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Talent Management and Employee Engagement

For over fifty years, it has been clear that individual employees are motivated by very different needs and goals, and that it is management’s responsibility to tap into these differences to make best use of the diversity of talent on offer (McGregor 1960 Theory Y, Miles 1965 Human Resources model). Conditions must be set up for employees to meet their own goals at the same time as achieving those of the organisation.

In the 1970s, research on organisational entry found that there are generally two matching processes occurring: individual talent with organisational talent requirements, and individual needs with organisational climate (Wanous 1977). Whereas most organisations strongly emphasise the former, matching individual needs with the characteristics of the job is typically underemphasised. Conversely, individuals are more focused on the match with their personal needs and goals than on talent matching, so a poor match inevitably results in a lack of job satisfaction and problems with tardiness, absenteeism, and turnover.

The problem with implementing this thinking in practice was that there was no suitable tool available for assessing individual needs and goals to match them up with jobs and organisational cultures. Competency frameworks looked like a good idea in the 1980s, but by 1996 the International Competency Conference was reporting growing concern that this was not producing the expected results.

Something was clearly missing, and it was not long before business gurus were casting their minds back to the simple truth of Vroom’s (1964) equation performance = ability x motivation. As Warren Bennis put it, “The major challenge for leaders in the 21st century will be how to release the brainpower of their organisations”. Talent management specialists Getfeedback summarise: “Intrinsic motivation is a largely unrepresented area of assessment, but is an absolute must for accurate talent assessment”.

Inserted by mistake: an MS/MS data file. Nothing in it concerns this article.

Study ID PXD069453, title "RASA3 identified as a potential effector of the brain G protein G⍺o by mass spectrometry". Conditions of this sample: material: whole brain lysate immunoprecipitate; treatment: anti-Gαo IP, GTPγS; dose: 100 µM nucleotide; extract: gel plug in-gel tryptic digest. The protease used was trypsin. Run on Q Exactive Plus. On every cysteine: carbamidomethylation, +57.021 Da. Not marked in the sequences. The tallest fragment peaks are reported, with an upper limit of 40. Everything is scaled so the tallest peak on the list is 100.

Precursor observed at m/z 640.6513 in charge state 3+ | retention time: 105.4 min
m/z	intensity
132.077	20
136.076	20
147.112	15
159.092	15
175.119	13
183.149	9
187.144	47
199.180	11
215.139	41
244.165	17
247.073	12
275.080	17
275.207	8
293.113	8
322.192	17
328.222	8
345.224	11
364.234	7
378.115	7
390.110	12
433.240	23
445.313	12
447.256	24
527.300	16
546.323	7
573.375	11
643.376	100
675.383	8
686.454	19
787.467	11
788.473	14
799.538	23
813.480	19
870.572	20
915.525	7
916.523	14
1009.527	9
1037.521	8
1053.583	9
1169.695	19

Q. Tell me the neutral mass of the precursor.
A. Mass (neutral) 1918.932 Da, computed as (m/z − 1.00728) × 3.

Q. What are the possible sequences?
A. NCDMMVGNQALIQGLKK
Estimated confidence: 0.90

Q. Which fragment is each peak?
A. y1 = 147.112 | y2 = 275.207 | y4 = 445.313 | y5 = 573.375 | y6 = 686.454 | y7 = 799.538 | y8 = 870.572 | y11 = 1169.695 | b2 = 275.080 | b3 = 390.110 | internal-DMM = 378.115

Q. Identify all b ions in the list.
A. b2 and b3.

Studies of employee engagement regularly report a high correlation with organizational success in situations where employees are encouraged to perform at their best (‘Engaging for Success’ 2009), and there is a great deal of evidence to suggest that development initiatives have a significant impact on commitment, engagement, retention, and generally making best use of talented employees. The elemental questionnaire can play a major part in these initiatives, and makes it easy to assess the fundamental needs and goals that drive individuals to give their best performance. But it’s not just about paying attention to staff in the hope of gaining these benefits – from the recruitment stage onwards, the analysis of individuals’ intrinsic motivation is a crucial factor in ensuring that competence is converted into effective performance in the job.

MacLeod, D., & Clarke, N. (2009). Engaging for success: Enhancing performance through employee engagement. A report to Government.

McGregor, D. (1960). The human side of enterprise. New York: McGraw-Hill.

Miles, R. E. (1965). Human relations of human resources? Harvard Business Review, 43(4), 148-163.

Vroom, V. H. (1964). Work and Motivation. New York: Wiley.

Wanous, J. P. (1977). Organizational entry: The individual’s viewpoint. In J. R. Hackman, E. E. Lawler, & L. W. Porter, Perspectives on behaviour in organizations (pp. 126-135). New York: McGraw-Hill.